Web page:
The city has issued a stop-work order at 56 Leonard Street, and the violation looks like it has to do with the site’s scaffolding – in DOB words, ‘work without permit’. YIMBY reader Richard reports that workers have been absent from the site for the past week, and his view overlooking the site is above; indeed, it appears that all construction activity has temporarily ceased.
A YIMBY reader sent in an additional tip that the project’s concrete contractor has been dismissed, and a new subcontractor is actively being sought; whether this is because the first few floors have taken 8 months to complete remains to be seen, but there is clearly a shake-up in the works.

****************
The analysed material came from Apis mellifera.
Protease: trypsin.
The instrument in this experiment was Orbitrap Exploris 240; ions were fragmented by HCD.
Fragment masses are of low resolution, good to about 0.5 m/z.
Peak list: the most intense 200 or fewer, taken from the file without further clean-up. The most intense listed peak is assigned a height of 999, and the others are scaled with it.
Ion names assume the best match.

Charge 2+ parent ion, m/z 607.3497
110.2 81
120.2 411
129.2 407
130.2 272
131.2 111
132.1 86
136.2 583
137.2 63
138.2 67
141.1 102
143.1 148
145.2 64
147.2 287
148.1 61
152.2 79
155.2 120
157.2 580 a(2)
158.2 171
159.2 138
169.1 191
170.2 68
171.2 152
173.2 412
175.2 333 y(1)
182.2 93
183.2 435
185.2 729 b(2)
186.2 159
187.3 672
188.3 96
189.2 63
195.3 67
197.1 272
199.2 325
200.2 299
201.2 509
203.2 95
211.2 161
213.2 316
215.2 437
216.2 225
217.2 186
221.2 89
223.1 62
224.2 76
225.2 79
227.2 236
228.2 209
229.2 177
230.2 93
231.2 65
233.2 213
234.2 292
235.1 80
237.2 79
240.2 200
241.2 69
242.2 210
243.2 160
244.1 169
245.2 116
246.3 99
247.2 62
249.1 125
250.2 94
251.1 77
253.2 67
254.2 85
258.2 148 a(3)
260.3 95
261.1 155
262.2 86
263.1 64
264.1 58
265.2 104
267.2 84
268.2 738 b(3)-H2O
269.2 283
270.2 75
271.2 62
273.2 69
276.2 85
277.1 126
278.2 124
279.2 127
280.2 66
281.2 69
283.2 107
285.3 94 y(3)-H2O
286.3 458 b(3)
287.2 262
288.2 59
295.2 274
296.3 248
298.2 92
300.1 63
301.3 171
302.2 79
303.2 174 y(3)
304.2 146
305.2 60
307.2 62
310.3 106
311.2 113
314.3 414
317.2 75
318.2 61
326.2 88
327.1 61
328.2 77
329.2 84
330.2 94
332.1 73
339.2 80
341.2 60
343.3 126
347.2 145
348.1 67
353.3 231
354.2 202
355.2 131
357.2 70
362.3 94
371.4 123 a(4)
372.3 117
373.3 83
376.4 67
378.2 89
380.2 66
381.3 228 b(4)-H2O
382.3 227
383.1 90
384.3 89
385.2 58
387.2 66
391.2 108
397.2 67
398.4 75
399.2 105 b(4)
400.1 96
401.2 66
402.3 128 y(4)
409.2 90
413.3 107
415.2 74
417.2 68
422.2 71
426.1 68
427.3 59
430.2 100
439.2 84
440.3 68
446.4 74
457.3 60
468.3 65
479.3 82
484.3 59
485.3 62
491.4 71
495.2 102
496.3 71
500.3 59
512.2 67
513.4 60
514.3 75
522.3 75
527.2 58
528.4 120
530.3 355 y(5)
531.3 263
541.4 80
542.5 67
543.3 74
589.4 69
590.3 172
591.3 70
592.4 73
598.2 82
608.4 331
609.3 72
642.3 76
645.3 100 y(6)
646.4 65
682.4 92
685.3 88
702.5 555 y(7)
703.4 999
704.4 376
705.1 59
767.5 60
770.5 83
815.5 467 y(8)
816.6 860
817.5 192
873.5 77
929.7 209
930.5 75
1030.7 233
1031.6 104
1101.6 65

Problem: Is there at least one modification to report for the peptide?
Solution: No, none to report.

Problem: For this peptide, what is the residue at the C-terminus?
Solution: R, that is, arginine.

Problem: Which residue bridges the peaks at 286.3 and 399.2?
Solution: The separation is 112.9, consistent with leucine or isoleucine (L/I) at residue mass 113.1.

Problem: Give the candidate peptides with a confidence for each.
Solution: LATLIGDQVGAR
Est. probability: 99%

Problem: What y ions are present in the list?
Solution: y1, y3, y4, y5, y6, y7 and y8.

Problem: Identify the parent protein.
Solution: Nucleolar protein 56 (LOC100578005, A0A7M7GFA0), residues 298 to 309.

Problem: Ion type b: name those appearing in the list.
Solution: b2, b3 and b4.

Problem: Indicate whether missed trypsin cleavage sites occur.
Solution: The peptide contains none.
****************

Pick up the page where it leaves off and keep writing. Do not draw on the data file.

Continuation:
Many projects receive stop-work orders over the course of their rise, so the problem is far from abnormal – especially at a site like 56 Leonard, which has so much scaffolding because of the irregular floorplates. The forms and metal-work must be kept in place for 90 days post-concrete pouring, and the process of building Herzog & de Meuron’s Tribeca masterpiece is far from simple.
Once 56 Leonard resumes construction, it should begin to rise at a faster pace; forms have now passed the most complicated of the lower levels, and the tower’s mid-sections have relatively uniform layouts.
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